The third largest mountain wilderness
area in the East, the Cohutta Wilderness covers, approximately 60 square
miles or 36,977 acres crossing the Georgia/Tennessee border and being
a part of the 95,265-acre Cohutta Wildlife Management Area. It was designated
as a wilderness in 1975.
The Cohutta's share a unique distinction with the Rich
Mountains in having round, flat-topped ridges and peaks covered
with deep, black soils. This characteristic of the Cohutta's profoundly
affects the plant communities. Rich-soil ridges are often carpeted
with a wide variety of ferns and knee-high herbs. The wilderness is
home to a variety of wildlife. such as deer ,black bears, wild boars,
bobcats, squirrels and the occasional but not verified Panther.
T. P.'s Country Store and Greg's General Store display the trophies
of local hunters and are good places to get a close-up look at some
of the kinds of creatures that inhabit the Cohutta's.
Logging was a huge industry early in the Cohutta's white man's history.
70 percent of the area was logged between 1915 and 1930. Three or
four logging camps, employing 80 to 100 men each, were operated simultaneously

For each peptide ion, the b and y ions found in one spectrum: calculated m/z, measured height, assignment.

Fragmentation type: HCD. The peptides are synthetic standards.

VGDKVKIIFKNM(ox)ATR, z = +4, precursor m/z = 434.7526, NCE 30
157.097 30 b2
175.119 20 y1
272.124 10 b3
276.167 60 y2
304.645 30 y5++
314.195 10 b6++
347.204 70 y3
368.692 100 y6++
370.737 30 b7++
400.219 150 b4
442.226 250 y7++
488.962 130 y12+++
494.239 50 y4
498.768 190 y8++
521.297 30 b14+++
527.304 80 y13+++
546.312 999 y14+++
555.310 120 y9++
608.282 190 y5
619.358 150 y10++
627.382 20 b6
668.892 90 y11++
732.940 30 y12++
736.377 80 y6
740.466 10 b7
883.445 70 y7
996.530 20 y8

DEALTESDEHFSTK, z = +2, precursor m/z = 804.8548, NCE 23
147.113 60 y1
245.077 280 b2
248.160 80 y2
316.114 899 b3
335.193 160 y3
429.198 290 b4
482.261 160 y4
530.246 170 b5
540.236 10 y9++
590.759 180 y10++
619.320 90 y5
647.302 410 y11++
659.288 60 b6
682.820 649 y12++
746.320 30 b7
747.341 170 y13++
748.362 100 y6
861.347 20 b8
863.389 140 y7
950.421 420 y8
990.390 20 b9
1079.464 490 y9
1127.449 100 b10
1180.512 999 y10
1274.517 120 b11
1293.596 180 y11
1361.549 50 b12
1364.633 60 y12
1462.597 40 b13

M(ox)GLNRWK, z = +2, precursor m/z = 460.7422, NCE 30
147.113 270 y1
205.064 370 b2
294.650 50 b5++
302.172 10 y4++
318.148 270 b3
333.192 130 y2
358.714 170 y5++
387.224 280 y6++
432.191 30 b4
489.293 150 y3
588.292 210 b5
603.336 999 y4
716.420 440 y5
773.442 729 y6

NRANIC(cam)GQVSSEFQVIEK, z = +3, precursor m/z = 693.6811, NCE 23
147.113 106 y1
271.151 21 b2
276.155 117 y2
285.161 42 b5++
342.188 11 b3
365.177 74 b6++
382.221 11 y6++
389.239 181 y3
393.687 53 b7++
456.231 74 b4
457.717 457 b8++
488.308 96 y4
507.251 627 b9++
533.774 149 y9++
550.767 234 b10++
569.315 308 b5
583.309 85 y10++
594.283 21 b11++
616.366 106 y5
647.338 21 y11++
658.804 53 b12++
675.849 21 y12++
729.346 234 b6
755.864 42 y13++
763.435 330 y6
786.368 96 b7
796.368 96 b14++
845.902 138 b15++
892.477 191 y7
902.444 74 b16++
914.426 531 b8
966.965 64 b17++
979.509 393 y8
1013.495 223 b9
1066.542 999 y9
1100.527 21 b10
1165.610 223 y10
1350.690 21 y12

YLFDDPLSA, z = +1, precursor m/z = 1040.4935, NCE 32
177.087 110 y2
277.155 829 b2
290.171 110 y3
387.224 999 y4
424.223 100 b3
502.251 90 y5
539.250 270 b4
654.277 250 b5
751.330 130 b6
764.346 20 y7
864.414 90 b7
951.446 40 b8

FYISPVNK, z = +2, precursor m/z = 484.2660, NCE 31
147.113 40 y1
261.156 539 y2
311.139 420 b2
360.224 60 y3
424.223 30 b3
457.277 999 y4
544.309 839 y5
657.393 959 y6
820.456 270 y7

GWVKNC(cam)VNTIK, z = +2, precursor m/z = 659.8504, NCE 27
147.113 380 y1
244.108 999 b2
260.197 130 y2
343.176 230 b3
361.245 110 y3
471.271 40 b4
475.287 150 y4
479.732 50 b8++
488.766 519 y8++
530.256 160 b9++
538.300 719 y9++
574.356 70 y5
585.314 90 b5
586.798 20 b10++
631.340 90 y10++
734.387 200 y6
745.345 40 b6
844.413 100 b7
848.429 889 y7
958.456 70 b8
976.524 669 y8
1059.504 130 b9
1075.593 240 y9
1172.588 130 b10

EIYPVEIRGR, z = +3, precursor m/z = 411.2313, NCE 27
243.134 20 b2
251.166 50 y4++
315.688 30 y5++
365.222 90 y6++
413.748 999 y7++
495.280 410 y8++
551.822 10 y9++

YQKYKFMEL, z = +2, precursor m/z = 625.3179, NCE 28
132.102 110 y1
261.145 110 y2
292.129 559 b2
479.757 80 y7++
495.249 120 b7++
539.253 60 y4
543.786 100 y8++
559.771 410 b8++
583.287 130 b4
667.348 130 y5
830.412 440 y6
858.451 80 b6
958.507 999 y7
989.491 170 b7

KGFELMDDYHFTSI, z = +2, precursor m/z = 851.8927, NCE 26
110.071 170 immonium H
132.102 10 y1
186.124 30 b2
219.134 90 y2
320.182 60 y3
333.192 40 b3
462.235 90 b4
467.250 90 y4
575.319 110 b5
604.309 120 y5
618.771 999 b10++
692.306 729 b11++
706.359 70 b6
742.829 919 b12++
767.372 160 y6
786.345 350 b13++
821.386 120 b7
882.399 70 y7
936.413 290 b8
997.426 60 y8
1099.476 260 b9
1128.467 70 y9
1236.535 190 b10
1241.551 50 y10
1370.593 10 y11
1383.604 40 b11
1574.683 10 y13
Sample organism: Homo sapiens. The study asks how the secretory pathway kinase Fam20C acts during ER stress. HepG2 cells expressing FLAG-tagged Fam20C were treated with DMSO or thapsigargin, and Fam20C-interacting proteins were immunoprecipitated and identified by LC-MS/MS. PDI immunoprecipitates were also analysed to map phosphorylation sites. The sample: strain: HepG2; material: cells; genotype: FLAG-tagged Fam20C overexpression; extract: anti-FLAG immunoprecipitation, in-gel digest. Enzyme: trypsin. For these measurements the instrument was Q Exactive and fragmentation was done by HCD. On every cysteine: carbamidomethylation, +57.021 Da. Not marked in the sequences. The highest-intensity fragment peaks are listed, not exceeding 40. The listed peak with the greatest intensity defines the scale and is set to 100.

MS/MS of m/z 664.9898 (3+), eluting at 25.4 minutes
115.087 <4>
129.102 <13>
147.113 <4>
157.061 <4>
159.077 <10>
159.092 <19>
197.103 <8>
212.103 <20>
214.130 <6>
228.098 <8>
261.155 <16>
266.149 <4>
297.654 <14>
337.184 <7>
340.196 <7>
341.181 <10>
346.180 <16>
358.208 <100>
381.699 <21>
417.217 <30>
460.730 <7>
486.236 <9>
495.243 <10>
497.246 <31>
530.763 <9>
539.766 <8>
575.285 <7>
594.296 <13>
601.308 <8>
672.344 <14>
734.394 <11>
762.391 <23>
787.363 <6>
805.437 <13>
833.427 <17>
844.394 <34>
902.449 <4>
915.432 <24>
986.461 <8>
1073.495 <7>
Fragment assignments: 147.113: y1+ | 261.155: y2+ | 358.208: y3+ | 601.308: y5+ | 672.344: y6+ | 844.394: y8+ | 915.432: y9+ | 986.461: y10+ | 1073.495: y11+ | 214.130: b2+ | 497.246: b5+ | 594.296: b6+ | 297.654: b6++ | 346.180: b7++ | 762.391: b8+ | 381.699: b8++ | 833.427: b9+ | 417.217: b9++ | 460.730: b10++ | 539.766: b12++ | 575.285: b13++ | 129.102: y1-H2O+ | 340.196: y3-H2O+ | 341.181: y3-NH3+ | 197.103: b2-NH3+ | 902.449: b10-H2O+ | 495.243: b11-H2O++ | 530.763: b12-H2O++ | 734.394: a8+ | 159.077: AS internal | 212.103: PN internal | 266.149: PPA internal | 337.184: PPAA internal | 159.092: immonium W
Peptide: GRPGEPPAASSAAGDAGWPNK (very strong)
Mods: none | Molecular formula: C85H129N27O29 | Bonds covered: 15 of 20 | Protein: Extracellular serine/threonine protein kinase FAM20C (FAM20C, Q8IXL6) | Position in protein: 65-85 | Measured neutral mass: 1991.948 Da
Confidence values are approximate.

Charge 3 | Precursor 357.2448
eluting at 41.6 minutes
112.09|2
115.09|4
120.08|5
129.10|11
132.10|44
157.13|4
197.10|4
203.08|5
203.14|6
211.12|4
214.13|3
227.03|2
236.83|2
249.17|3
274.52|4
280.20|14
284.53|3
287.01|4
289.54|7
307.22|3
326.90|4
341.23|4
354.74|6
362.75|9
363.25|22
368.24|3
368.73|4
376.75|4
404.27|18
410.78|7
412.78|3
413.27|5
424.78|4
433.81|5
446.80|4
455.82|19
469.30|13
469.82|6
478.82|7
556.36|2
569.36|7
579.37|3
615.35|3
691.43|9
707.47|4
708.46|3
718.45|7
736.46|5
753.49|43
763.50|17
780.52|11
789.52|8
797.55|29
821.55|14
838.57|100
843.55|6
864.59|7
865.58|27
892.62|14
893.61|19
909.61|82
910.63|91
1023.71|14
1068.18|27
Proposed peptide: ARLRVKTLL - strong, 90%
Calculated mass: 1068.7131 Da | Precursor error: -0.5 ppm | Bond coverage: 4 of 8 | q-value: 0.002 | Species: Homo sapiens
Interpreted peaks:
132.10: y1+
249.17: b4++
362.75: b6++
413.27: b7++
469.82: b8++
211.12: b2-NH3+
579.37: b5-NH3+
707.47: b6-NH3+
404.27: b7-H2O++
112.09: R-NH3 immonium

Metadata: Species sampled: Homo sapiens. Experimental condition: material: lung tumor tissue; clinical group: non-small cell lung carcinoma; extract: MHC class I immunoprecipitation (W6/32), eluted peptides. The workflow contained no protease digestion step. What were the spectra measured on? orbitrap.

in the area. Railroads were built by hand and ran up the Jacks and
Conasauga rivers. Trestles built over the river often were washed
away by floods. Bunk cars were winched up hillsides. Logs were skidded
out with horses, and cable logging was done in the areas inaccessible
Logging was completed in the Conasauga River drainage in 1928 and
started along the Jacks River in 1929. The Depression halted logging
for about three years. During that time the loggers worked in the
Civilian Conservation Corps building some of the facilities still
used in the area. After the Depression, the Beech Creek, Rough Creek,
Rock Wall, Poplar Creek, and Penitentiary Creek areas were logged.
While in operation, the Conasauga River Lumber Company sawed 80,000
board feet a day. It was from this company that the U.S. Forest Service
acquired a large portion of the area in 1934 and 1935. The railroads
were dismantled in 1937. Remnants of ties and trestles can still be
found today. You can occasionally find steel support rods, dynamite
drills in rocks, spikes, cables, horseshoes, and old building foundations.
Farms have reverted back to forests, roads have been turned into the
Conasauga River hiking trails,
and the area is returning to the way it was when only Native Americans
roamed these mountains.
to the Cohutta Wilderness
Trail heads are generally well marked
and parking areas are provided. All of the roads that border the wilderness
are in paved one-lane roads. They are wide enough for two cars to pass
carefully. Beware of Curves as they are sharp and hard to see around.
The road surface can be rough in some spots, creating a washboard effect.
Four-wheel-drive vehicles are your best choice, however most cars in
good condition will have little trouble in good weather. Some roads
are closed depending on weather conditions, so it is recommended that
one call the Cohutta Ranger District of the U.S. Forest Service at (706)
695-6737 in advance of a trip to check road conditions.
From the intersection of US 76 and GA